Literary pick for week of June 2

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More Than a Single Story began in 2016 when Carolyn Holbrook used a Minnesota State Arts Board Artist Initiative grant to launch a series of three discussions with women writers of the African diaspora aimed at showing there are different cultures represented by women who could not be simply defined as “Black” writers. Holbrook had worked at the Loft Literary Center, founded SASE: The Write Place to help writers of color, and taught at Hamline University. But she wasn’t sure how More Than a Single Story would go over. She needn’t have worried. So many people attended the first program they filled the Loft’s auditorium and extra chairs had to be found.

Suleiman Adan (Courtesy of More than a Single Story)

Since then MTSS has gained a five-person staff, with Holbrook as executive director, and expanded to include a variety of free panel discussions/public conversations where writers of color discuss issues of importance to them in their own voices and words. In 2021 the organization published “We Are Meant to Rise: Voices for Justice from Minneapolis to the World,” edited by Holbrook and poet David Mura (University of Minnesota Press). The 34 essays in the book, focusing on race and police violence after George Floyd’s murder, are by Twin Cities-based BiPOC writers, most of whom participated in MTSS programs.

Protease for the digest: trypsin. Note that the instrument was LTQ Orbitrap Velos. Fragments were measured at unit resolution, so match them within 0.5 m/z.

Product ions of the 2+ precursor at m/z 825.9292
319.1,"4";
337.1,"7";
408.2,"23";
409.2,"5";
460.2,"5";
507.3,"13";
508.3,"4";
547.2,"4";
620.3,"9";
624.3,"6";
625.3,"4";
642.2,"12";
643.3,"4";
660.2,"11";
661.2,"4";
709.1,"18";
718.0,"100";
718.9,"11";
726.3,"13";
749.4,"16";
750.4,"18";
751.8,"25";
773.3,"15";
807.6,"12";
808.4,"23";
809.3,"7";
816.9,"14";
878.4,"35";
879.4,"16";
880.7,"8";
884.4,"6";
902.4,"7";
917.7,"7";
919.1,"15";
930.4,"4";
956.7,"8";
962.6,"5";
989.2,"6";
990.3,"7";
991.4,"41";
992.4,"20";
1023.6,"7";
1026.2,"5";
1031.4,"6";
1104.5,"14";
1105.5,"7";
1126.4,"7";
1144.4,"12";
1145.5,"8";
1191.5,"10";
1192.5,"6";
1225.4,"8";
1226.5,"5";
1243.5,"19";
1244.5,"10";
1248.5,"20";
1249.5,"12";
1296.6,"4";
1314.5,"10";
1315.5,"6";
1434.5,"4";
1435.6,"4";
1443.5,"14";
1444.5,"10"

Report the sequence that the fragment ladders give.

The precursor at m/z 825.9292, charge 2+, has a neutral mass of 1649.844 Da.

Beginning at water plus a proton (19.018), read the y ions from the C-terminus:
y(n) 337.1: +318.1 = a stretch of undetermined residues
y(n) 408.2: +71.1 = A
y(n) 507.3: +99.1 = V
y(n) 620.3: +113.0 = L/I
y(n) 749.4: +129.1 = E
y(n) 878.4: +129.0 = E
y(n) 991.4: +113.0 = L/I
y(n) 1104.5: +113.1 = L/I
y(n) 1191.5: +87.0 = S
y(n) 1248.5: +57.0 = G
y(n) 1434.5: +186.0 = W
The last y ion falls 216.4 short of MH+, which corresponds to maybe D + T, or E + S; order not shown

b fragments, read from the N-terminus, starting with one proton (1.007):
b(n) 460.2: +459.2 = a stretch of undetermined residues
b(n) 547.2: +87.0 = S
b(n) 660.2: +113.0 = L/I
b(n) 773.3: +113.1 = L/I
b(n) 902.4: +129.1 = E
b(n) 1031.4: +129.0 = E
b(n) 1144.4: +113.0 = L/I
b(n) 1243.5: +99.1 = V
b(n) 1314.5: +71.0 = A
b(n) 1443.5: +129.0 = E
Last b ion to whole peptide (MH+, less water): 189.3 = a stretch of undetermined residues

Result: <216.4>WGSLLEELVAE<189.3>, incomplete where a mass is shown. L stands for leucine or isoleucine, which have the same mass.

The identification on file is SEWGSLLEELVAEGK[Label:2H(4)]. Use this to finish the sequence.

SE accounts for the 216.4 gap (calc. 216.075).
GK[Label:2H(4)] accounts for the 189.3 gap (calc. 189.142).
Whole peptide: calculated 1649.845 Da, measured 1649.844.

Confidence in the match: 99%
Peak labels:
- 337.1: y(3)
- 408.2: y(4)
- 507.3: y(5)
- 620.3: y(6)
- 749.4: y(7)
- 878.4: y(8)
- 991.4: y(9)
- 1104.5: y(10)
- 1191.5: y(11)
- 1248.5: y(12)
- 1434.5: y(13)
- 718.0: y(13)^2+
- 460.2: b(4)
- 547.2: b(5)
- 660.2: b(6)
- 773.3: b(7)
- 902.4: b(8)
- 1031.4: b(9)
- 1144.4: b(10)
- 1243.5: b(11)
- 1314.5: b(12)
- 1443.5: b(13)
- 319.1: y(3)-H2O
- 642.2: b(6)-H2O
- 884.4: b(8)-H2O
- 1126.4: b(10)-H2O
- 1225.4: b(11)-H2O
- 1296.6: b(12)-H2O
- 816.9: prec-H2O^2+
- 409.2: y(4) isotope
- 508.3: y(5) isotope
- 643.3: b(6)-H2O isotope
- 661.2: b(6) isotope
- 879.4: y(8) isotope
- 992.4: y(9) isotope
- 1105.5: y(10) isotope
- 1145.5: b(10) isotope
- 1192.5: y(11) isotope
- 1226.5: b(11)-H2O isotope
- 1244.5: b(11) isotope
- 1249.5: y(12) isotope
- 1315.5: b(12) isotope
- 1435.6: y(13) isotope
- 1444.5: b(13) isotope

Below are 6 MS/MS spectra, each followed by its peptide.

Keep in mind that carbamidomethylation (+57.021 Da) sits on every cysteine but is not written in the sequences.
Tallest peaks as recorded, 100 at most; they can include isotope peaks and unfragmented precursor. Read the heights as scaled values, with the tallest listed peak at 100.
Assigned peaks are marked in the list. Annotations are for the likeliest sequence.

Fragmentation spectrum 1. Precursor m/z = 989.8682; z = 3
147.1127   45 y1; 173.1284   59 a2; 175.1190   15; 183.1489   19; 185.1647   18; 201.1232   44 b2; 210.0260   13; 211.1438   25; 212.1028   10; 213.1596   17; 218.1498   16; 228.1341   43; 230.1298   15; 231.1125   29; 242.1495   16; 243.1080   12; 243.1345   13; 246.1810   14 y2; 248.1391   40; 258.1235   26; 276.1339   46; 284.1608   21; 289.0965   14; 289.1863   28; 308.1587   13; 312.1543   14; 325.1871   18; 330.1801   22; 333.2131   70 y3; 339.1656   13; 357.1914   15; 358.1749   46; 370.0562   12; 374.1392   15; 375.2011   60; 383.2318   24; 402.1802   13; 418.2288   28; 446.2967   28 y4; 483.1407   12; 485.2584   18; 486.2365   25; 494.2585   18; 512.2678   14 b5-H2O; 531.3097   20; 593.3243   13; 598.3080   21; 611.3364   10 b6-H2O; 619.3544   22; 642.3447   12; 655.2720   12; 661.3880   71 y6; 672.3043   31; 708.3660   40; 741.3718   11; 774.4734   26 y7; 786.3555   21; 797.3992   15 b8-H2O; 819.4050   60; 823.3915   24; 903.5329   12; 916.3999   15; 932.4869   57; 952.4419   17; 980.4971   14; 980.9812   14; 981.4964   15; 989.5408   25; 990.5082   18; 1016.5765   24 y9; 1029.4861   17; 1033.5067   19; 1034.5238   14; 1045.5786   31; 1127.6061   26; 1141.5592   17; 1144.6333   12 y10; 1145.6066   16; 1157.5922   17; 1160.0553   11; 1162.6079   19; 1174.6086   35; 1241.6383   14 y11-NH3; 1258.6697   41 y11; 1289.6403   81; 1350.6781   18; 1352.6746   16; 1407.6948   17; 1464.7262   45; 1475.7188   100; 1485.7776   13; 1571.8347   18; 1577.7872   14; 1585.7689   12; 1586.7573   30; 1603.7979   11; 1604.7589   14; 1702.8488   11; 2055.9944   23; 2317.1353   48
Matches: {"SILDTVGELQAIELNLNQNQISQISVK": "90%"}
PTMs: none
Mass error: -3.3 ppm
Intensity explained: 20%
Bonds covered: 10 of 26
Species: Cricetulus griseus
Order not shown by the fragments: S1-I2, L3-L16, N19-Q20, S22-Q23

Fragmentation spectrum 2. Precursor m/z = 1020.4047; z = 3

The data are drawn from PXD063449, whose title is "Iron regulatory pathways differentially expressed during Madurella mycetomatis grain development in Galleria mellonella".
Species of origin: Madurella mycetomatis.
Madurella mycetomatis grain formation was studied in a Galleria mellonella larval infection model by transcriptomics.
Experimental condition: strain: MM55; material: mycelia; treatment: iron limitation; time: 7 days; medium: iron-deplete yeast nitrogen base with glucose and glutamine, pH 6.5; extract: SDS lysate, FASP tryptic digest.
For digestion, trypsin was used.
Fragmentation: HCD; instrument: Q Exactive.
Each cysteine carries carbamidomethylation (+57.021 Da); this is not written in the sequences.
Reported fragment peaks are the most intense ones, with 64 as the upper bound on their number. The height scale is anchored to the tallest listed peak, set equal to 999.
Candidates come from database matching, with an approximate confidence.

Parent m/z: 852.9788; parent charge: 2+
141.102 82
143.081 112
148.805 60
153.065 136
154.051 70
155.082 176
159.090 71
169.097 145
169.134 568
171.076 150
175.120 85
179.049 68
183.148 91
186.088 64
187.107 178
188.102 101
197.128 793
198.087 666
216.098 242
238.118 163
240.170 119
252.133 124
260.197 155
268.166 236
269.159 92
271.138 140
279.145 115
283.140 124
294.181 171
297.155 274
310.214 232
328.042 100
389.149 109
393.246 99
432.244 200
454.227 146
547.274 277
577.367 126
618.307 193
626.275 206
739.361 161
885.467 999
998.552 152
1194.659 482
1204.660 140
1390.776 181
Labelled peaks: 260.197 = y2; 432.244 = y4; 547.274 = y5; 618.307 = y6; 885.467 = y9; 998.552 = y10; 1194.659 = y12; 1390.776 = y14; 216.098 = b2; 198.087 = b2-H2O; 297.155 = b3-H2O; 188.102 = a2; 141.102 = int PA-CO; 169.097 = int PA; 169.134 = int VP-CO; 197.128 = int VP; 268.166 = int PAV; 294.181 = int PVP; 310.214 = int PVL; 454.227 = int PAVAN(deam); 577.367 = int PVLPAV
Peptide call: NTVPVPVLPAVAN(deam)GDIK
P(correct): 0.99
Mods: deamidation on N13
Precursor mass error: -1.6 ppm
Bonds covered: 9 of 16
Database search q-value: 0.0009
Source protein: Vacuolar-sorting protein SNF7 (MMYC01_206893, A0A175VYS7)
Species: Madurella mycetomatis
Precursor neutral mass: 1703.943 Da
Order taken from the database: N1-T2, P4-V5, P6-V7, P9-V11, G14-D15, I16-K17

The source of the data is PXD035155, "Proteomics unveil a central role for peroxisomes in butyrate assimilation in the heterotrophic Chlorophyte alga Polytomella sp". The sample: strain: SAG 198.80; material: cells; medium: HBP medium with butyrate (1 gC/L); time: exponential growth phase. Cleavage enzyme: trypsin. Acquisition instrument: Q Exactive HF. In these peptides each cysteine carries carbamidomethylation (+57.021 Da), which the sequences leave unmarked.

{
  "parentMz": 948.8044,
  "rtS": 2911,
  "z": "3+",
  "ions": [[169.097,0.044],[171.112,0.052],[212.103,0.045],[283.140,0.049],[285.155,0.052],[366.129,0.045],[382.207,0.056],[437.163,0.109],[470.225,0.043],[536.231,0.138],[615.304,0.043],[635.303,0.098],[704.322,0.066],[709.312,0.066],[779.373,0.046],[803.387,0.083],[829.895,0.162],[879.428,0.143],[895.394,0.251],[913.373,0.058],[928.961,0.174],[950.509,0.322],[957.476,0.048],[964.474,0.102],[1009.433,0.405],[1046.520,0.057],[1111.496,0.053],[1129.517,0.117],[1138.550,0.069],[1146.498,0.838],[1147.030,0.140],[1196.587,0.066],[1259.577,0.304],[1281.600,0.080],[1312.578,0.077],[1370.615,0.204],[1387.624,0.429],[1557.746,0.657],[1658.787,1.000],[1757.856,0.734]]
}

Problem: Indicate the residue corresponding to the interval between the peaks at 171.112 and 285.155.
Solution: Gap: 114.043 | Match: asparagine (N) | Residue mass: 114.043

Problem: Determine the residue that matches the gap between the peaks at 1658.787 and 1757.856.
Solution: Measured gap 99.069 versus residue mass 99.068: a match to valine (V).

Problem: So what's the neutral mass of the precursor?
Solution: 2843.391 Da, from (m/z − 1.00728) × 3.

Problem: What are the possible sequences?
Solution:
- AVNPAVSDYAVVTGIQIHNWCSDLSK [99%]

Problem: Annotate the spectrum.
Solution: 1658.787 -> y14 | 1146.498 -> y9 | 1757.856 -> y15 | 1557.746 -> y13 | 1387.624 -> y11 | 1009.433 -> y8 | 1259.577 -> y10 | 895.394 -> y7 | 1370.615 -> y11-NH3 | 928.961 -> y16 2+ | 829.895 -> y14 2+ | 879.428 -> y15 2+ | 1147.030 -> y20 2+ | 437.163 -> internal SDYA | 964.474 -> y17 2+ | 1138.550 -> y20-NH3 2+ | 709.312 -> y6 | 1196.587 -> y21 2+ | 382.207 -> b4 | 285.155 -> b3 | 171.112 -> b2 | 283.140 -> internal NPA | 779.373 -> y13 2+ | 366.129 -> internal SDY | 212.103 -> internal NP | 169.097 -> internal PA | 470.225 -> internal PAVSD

The theme for this Father’s Day month is Songs for Our Fathers, panel discussions celebrating fatherhood. The next program is at 6 p.m. Thursday, June 6, at Highland Park library, 1974 Ford Pkwy., St. Paul, with the theme of The Invisible Load: The Unsung Realities of Modern Fatherhood with moderator Suleiman Adan, writer, poet, and writing teacher whose work is in “We are Meant to Rise.” He is a systems builder and community advocate with more than a decade of experience empowering teams and building capacity through grassroots training and organizing efforts. An advocate of youth education, he has operated a free tutoring company focused on increasing literacy and proficiency in BIPOC youth. Panelists will be Erik Anderson, Jonathan Brown, Linus Chan, Chris Martin and Michael Torres. Although they come from different backgrounds, they are united in navigating the complexities of fatherhood in today’s world.

The final program, For the Love of Our Grandfathers, will be at 6 p.m. Thursday, June 20, at the Highland Park library, co-moderated by Adan and Ben Weaver, father, caregiver, songwriter, poet and hide tanner who travels by bicycle. They will be joined by grandfathers Russel Balenger, David Mura and Jim Rock discussing how historical practices and events affected them as fathers, what it is like to see their own children as parents, how they connect with their grandchildren and advice they have for today’s young fathers. (RSVP to

Ben Weaver (Courtesy of Nicollazzi)

“I love the way things happen sometimes,” Holbrook wrote to the Pioneer Press. “Last year Ben Weaver, a young single father, asked me if More Than a Single Story would consider doing something around single dads. A couple weeks later, Suleiman Adan, a young married father, asked if we’d consider doing something with married dads. Then I decided to include something with grandfathers. So we ended up with a series of three panels (one has already been held) we’re doing in partnership with The Friends (of the St. Paul Public Library). I’m so excited about this.”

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